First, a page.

https://www.vaticannews.va/en/pope/news/2018-07/pope-francis-cardinal-mccarrick-resignation.html

I think this is what you mean

Quote

...it’s a safe bet that such dramatic action would not have been taken if there were much serious doubt about the eventual verdict. It’s not quite a finding of guilt, but it’s a strong suggestion that such a finding isn’t that far away.

...

https://cruxnow.com/news-analysis/2018/07/29/no-question-pope-francis-made-history-saturday-on-mccarrick/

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Noxasa
On 8/4/2018 at 8:27 AM, DieChecker said:

Please... Point me at a web site then so that I might learn. Otherwise why should I believe that you know something that I didn't find online when looking into it (given... quickly) last night?

The problem is that someone can't just "jump into" a deep theological concept and expect to understand it, even if it's on a website.  Often times the website is just misunderstood or in some cases the website is just flat wrong or the concept is simplified for mass consumption.

Quote

Yeah, I don't think I disagreed with that. Where he goes/suffers depends on if he actually is non-repentant, and if he was absolved in confession, or not.

Not really "and if he was absolved in confession, or not." 

To a Catholic, confession and penance is the final destination of a repentant heart and by the time a truly repentant Catholic get's to confession and penance they're already in God's grace, they're just continuing to act upon that grace via their free will through the sacrament passed down by Christ which heals and strengthens them in their relationship with God.  The confession and penance just completes that which has already happened in the heart.  If a Catholic, who's conscience is in a truly repentant state, gets in a car accident on the way to the sacrament of penance, it is not believed that they would go to hell because they didn't get to confession in time before they died.  These are the types of theological concepts that even many Catholics don't even understand.  Which is why it's hard to direct you to a website that can explain it properly when many times websites will simplify these concepts to make them easier to understand for the layman.  Even the Catholic Church's teachings are simplified in many ways to make these concepts and practices easier for the layman to understand.  But the more detailed theological understandings are available for those that are interested in the sometimes difficult study.  This is why I typically do not discuss these concepts with people unless I know what their level of theological understanding of the Catholic faith is.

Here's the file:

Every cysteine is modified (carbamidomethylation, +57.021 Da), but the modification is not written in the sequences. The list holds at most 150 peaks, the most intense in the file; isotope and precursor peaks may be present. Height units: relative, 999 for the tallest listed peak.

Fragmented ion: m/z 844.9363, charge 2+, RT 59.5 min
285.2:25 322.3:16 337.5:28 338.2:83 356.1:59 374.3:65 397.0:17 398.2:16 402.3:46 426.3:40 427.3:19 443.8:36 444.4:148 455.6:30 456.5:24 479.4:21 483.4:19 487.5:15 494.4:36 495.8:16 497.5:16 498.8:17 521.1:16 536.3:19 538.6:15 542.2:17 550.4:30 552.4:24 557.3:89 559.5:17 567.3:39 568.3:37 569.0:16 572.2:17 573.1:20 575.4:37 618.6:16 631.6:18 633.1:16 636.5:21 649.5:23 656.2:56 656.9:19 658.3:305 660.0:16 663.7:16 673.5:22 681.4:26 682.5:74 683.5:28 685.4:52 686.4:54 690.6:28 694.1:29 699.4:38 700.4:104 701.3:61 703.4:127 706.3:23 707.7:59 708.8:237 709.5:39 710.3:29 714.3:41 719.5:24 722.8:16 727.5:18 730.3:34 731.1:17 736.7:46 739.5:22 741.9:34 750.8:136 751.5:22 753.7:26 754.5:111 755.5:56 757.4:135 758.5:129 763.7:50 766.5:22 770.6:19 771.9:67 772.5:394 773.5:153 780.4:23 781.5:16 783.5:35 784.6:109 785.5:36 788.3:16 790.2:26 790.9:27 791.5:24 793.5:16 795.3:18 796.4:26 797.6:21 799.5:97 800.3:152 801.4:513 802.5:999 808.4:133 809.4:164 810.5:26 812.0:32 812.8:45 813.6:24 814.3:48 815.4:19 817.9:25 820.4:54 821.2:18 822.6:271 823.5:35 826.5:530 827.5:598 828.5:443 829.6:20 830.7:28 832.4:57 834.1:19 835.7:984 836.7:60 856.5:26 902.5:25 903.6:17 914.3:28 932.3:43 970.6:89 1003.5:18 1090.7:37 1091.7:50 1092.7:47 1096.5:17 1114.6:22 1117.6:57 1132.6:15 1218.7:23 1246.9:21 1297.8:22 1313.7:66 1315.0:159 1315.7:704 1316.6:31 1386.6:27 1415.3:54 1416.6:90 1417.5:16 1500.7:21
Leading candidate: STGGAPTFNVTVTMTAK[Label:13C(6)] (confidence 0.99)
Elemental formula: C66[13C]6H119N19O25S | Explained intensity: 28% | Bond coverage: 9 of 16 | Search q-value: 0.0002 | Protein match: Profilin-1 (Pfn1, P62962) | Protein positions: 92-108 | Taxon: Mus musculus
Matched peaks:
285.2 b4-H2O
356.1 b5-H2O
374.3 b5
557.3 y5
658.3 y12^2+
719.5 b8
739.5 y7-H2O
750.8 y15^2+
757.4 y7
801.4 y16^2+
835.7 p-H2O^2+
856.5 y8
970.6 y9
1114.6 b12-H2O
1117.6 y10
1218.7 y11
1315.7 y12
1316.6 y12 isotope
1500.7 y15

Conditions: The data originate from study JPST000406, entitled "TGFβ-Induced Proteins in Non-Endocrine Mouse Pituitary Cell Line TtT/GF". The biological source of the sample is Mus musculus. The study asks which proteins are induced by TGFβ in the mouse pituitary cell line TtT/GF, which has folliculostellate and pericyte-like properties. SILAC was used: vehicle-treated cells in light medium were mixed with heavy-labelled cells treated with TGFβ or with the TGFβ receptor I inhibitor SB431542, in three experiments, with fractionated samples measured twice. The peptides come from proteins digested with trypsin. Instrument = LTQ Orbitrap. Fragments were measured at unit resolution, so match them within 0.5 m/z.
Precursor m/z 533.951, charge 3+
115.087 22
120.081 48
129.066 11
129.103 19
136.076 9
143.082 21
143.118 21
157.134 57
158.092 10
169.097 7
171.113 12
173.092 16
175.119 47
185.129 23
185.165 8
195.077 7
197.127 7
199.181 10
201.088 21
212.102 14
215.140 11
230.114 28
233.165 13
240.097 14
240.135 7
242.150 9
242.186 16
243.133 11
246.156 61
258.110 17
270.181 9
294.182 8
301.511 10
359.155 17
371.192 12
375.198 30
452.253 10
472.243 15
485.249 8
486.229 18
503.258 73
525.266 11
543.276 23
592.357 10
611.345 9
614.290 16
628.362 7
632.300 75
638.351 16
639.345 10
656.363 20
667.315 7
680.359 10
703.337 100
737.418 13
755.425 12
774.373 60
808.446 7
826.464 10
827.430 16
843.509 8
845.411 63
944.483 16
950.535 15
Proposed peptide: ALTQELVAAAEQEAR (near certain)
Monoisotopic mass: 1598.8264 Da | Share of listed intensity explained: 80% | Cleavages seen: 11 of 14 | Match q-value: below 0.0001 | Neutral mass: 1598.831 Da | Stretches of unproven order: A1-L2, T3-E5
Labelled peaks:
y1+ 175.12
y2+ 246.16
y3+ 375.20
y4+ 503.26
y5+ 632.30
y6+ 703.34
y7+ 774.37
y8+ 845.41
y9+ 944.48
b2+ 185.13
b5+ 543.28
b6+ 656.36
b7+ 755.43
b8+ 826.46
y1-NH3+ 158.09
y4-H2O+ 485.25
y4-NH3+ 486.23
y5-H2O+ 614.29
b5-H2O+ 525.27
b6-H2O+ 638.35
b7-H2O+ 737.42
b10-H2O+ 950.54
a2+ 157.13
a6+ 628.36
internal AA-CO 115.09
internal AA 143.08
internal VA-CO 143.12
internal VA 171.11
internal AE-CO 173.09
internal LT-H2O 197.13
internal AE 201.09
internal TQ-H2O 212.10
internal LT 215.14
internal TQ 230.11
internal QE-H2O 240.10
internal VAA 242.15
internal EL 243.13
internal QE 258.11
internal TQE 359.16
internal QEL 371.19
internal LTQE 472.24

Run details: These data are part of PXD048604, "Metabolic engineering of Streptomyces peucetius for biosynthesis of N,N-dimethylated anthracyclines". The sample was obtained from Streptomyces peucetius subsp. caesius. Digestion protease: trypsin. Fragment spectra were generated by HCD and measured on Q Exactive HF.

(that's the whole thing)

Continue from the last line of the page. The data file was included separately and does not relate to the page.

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Noxasa
On 8/4/2018 at 10:39 AM, GlitterRose said:

Every Pope says something different, too. 

And somehow, they're all "infallible."

I'm not sure how they manage that.

No, they're not "infallible."  You don't understand the concept ex cathedra infallibility which doesn't mean the Pope is infallible in all that he says or does.  LOL.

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Podo
On 8/4/2018 at 9:39 AM, GlitterRose said:

The Vatican should pay restitution. 

Absolutely it should.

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Podo
On 8/3/2018 at 7:05 PM, LightAngel said:

 

The Catholic Church has for years protected these abusers, so he isn't the only one who needs to pay.

Not just him. The whole organisation needs to be thrown out as a relic of a less enlightened age.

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DieChecker
On 8/5/2018 at 8:33 AM, Hammerclaw said:

Celibacy has always been the Achilles Heel of Catholicism. Avoiding the perception of sin in it's clergy has only led to greater sins.

I'd agree with that....